Without knowing what the future holds, we can safely say that there is one thing we will need for 2016: godliness.
To weather all of the “we’re-not-in-heaven-yet” moments that are sure to come our way this year, we will need a high dose christlikeness! When Paul thinks of his own job description as an apostle of Jesus Christ, he describes it as being called to further the “faith of God’s elect and their knowledge of the truth that leads to godliness” (Titus 1:1). At the outset of our new series on Titus (and a new year together), I want to begin with this challenge:
Many of us have goals (there is nothing wrong with having goals), but is godliness one of them? Is godliness something we aspire to as a church? Is godliness a passionate pursuit for our church? Does the truth that we believe lead to godliness? Could a biographer, 100 years from now, write as our summary: “The Church of England on Norfolk Island: A Passion for Godliness”?
Sometimes we think that progress in the Christian faith is simply the attainment of knowledge, but Paul says true knowledge leads to godliness. Right knowing produces right living.
Sometimes we can personalise sanctification to such a degree that it is all about “personal holiness”, as if godliness is something separate from the mercy, justice, charity and love that we ought to show our neighbours. Understanding good works as those things which benefit our neighbours, rather than those things which increase our inner, personal sense of “piety” (aka self-righteousness) is crucial if we ever want to make true progress in the Christian faith. What we often fail to remember is that loving our neighbour is the second greatest commandment (so it seems to me that if we want to become more like Christ, our focus, in large part, should be on loving and serving our neighbours). In his Small Catechism, Luther says:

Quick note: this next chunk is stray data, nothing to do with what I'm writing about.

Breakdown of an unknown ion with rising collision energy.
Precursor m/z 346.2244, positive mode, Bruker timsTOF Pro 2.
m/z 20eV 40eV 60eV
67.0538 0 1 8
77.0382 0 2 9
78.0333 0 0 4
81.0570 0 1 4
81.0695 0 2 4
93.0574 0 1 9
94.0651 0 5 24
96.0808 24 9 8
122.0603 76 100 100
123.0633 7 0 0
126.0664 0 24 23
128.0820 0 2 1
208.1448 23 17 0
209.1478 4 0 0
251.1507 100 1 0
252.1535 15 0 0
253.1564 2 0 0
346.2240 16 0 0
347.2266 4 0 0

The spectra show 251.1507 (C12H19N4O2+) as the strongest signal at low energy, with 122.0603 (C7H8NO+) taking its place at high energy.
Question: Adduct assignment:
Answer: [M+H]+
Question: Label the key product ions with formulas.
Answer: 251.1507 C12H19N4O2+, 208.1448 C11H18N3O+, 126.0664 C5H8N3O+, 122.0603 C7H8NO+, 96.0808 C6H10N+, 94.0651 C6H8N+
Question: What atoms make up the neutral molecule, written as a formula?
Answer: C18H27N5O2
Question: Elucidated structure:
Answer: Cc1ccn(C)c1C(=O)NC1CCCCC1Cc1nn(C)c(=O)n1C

“We should fear and love God that we may not deceitfully belie, betray, slander, or defame our neighbour, but defend him, [think and] speak well of him, and put the best construction on everything.”
Boy, do we need more of that in our public discourse on Norfolk Island!
Elsewhere, Luther famously said “God does not need our good works, but our neighbour does.”
It’s great to be back on Norfolk Island and I’m looking forward to reading Titus with you!
Your friend in Jesus, David